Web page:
We should all watch Happening, before talking about abortion

Happening (Événement) is a timeless film. Set in the Catholic and conservative France of the 60s, a young student falls pregnant and is confronted with a harsh reality: a health care system that blames women, the judgmental and moralistic stares of other girls at university, the evasion of responsibility by the father or the potential baby, and no one to talk to. She also has to deal with the drastic drop in her college performance, as she contracted “that disease that only women have. That turns them into housewives,” as she will find the courage to declare to her literature professor. 

If we lived in a fair, democratic world, with real gender equality reigns, Happening would be a wonderful historical film. It would be one of those films that grandmothers show granddaughters to make them reflect and appreciate how lucky they are to live in a different era. 

“The recent roadblocks to legal abortion instituted in Texas – wrote film critic David Rooney in the Hollywood Reporter – make Happening resonate even more strongly. Not that Audrey Diwan’s intensely intimate chronicle of a young woman’s struggle for control of her body requires recent titles to make it relevant or compelling.”

Happening and the award at the Venice Film Festival 

Happening might have been a film celebrating the feminist cause, emphasising how much the long years of battle have achieved. Maybe it wouldn’t have even won at Venice Film Festival. Very few historical films win festivals.  Instead, that Golden Lion was awarded by the jury unanimously. Because more than reflecting on the past, it seems to reflect on current reality. That prize was awarded to honour the courage of the French-Lebanese writer and director Audrey Diwan, who was able to bring to the screen the refined and magically intimate drama written by Annie Ernaux in her autobiographical novel Happening, from which the film is based. 

It was awarded to recognise the impeccable performance by Anamaria Vartolomei, in the role of a young girl whose plans for the future are put in danger because of an unwanted pregnancy. It was also awarded to send the message that cinema, like other arts, has the duty and the power to touch delicate and taboo subjects and create debates to raise awareness and sensitivity among the public. “There’s one thing that never changes – told director Audrey Diwan to Movieplayerabortion is an issue, unfortunately, that is always relevant, because we see it every day, depending on the country, the law takes steps backwards”.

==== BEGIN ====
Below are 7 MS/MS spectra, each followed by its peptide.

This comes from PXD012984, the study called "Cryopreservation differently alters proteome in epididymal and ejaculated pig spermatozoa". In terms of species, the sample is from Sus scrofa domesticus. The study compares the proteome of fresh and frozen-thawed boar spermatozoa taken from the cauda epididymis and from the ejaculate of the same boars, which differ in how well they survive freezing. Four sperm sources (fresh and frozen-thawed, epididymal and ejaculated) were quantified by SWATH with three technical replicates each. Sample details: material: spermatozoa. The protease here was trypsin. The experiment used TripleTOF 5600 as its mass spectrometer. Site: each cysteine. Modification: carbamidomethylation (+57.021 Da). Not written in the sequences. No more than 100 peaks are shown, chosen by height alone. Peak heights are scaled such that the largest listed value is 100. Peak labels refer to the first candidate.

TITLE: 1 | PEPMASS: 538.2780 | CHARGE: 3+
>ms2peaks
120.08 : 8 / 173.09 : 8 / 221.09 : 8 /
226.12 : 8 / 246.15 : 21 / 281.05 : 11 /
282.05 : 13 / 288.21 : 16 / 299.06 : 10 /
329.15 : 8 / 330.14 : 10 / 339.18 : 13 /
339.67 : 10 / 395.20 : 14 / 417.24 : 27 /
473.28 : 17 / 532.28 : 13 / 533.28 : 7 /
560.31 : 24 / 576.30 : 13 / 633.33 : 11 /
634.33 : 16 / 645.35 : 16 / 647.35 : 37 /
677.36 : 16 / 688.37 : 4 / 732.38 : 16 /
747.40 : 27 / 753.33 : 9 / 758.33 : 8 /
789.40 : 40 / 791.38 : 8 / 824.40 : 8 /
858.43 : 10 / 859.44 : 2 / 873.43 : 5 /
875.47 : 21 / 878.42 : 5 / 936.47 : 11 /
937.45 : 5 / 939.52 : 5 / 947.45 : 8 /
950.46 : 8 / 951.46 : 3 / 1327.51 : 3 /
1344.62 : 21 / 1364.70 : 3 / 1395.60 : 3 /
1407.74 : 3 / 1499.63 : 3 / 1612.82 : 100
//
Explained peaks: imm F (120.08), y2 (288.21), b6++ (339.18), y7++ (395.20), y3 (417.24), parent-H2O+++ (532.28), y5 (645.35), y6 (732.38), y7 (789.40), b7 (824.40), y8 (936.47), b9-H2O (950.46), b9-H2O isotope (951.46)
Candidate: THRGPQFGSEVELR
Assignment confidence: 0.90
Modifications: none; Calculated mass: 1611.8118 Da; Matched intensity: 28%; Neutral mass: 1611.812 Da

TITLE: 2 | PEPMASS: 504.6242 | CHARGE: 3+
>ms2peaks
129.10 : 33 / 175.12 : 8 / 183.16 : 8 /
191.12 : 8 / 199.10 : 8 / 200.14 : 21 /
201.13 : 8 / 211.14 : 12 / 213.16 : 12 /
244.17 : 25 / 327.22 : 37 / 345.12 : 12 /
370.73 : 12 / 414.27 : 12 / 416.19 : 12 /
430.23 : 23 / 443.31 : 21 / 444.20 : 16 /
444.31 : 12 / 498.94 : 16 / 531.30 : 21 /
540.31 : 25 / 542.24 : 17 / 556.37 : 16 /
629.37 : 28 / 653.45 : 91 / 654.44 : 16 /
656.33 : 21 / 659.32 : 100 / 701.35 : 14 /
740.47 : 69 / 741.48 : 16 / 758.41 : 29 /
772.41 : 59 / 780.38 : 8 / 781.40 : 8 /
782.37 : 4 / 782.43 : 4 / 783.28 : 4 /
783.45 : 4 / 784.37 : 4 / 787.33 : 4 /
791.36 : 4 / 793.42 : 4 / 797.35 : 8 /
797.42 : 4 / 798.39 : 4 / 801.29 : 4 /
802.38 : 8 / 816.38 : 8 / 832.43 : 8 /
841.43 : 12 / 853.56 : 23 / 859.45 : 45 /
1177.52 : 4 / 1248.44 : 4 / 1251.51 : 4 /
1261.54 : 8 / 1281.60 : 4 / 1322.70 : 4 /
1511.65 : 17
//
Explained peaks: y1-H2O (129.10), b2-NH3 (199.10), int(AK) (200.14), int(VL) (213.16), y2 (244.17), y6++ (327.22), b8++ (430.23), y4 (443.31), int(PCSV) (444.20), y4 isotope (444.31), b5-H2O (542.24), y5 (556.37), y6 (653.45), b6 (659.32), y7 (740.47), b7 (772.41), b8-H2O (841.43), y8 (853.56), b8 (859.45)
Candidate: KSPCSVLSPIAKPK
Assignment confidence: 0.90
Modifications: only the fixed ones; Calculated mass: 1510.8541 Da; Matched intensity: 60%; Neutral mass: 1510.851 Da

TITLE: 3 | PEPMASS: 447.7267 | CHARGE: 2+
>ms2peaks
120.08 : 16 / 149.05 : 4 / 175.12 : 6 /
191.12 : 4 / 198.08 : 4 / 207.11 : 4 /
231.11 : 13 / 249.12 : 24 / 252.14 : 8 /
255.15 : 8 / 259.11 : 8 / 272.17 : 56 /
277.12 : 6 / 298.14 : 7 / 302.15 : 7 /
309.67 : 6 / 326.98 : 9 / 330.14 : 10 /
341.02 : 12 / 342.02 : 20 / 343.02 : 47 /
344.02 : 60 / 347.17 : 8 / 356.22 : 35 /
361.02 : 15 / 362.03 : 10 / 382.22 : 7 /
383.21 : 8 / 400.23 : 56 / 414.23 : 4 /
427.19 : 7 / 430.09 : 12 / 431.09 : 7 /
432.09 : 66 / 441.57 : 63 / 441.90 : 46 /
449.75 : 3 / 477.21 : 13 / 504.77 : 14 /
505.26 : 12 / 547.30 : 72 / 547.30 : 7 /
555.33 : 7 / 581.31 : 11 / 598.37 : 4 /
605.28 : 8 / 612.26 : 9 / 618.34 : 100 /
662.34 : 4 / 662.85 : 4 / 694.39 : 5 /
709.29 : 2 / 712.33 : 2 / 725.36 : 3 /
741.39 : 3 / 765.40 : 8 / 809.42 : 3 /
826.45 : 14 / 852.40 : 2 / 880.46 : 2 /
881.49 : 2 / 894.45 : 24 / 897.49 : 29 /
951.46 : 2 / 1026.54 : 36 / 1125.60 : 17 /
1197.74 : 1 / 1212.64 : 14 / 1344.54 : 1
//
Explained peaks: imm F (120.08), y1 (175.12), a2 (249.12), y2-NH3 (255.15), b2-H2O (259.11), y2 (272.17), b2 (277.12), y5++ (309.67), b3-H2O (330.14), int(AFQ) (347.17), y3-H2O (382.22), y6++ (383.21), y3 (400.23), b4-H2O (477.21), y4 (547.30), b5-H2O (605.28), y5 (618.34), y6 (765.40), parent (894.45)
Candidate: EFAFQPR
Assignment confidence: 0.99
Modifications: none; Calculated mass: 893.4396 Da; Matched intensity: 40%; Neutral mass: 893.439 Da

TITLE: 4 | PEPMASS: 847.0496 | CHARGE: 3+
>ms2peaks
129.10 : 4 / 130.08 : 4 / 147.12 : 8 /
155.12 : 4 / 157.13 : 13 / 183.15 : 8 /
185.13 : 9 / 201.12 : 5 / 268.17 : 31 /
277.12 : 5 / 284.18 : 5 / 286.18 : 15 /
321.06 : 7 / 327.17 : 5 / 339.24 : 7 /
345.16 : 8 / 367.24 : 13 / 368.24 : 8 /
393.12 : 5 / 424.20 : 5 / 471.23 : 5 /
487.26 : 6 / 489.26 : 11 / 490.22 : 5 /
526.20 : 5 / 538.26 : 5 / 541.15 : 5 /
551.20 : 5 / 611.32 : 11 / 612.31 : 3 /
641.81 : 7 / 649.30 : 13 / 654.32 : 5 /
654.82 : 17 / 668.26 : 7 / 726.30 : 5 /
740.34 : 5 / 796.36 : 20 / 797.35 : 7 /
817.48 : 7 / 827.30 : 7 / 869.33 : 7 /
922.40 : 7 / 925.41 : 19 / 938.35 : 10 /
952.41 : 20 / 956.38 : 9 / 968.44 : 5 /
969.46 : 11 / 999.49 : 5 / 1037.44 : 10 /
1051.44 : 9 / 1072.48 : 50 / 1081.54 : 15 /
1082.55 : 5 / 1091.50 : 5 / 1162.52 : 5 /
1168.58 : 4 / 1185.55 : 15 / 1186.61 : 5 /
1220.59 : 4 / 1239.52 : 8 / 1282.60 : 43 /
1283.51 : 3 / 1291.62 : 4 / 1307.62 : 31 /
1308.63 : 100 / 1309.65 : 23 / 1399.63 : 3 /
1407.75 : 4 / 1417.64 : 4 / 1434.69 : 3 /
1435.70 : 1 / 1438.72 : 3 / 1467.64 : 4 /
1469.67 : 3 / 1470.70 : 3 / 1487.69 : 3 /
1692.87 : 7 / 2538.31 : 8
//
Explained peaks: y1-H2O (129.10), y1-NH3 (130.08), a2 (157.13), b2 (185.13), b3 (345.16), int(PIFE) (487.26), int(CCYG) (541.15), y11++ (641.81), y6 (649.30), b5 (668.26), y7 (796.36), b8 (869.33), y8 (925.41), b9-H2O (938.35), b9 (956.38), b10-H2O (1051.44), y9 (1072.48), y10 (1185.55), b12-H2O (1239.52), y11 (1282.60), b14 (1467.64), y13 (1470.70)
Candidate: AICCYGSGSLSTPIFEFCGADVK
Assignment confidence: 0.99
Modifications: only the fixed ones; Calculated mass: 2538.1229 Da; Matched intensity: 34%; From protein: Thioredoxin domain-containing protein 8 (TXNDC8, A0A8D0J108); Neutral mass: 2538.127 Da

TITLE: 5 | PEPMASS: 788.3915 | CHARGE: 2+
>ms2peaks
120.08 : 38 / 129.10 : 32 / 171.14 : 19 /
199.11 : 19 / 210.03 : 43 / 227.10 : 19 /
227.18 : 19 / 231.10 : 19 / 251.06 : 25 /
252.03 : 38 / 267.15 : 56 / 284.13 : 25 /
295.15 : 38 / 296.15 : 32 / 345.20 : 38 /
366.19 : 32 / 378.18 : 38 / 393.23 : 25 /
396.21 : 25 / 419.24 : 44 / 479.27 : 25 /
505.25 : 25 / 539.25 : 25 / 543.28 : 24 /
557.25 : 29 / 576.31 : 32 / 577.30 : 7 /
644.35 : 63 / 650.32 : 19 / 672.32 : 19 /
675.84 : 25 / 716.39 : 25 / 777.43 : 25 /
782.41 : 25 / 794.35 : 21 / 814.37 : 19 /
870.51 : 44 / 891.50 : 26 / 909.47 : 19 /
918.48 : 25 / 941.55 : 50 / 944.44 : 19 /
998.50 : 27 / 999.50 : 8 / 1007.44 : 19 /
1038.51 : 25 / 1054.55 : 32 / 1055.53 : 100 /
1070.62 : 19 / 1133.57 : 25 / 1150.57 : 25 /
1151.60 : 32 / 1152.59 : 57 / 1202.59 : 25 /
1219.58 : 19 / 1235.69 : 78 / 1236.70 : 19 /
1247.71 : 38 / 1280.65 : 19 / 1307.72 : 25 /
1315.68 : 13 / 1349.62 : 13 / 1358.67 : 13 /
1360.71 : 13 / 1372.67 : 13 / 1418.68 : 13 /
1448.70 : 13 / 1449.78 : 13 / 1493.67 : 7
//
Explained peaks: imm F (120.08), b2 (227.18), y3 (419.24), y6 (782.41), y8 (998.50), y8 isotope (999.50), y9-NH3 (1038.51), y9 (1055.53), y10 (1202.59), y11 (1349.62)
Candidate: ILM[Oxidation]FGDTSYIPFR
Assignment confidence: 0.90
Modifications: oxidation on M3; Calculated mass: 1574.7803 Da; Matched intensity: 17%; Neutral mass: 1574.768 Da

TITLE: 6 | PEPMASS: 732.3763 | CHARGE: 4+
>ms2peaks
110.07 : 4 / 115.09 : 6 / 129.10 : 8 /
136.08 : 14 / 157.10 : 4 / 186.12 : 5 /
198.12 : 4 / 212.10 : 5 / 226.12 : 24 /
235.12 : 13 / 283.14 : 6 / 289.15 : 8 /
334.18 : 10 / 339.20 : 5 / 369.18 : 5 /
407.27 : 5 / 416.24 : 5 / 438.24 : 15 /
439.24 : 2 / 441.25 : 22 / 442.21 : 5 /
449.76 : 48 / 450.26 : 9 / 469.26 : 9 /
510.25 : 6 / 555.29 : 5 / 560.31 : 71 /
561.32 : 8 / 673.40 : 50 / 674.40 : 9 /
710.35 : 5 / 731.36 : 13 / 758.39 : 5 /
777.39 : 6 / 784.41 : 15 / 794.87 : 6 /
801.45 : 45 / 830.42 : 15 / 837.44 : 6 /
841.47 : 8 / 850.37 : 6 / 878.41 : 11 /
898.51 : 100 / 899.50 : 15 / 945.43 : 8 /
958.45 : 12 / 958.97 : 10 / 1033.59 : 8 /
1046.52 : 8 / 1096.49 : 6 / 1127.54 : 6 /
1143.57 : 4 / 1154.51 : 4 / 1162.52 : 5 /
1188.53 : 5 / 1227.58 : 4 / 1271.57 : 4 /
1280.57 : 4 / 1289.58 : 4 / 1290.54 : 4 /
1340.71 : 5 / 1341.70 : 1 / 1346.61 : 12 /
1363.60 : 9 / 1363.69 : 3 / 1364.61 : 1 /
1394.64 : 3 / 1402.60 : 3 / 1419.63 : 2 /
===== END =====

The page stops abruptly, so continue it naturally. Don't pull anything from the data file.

Abortion, from the screen to reality

Happening‘s story is not as recent as those of millions of women in Texas who will no longer have access to legal abortions, except within six weeks, a period in which, likely, they wouldn’t even know they are pregnant. So are the stories of so many Italian women, who live in a country where, despite Law 194 declaring abortion legal since May 1978, 69% of gynaecologists refuse to give abortions, as found by the Ministry of Health in 2018. Also, there are women who live in one of those regions where the percentage of objectors is over 80% and doesn’t only include gynaecologists, but also anesthesiologists and medical aid personnel. Regions in which, it is basically impossible to have an abortion. 

Happening does not make propaganda but describes abortion

Although Happening wasn’t meant to be a political or abortionist film, it still sends a strong message to Italy and the whole world, in a race against time, marked by the passing of weeks, which makes abortion increasingly risky and complicated for the protagonist. A message written, interpreted and shouted by women because we’ve seen men talking about these topics, seeking control over the female body even in artistic representation too often. As Anamaria Vartolomei stressed in an interview with Movieplayer: “I think that too many men have appropriated women’s bodies, and that the time has finally come for women to decide for themselves”.

But just as Happening was honoured at Venice Film Festival, the anti-abortion law that made the whole world shake was being passed in Texas. As the actors walked down the red carpet and film critics started evaluating the film’s cinematography, Pope Francis was defining abortion as “the murder of children,” putting it into a gruesome comparison with the horrors of the Holocaust: “Last century,” Bergoglio declared, “the whole world was scandalised by what the Nazis did to cure the purity of the race. Today we do the same but with white gloves.” A comparison defined as misleading by the writer and feminist activist Monica Lanfranco who wrote in Il Fatto Quotidiano: “War is not abortion, and the two words in the same sentence, pronounced by a man who often shows sensitivity to injustice, jar like nails in the flesh of Christ”.

The prestigious international jury at the Venice Film Festival has made a courageous choice, taking the great responsibility of awarding a film that does not aim to make propaganda, nor to influence people’s minds, but only to describe the life of a young woman who has been denied the right to choose for her own body and who, floundering between tides of indifference and judgment, in complete solitude, tries her best to regain control over her own future. 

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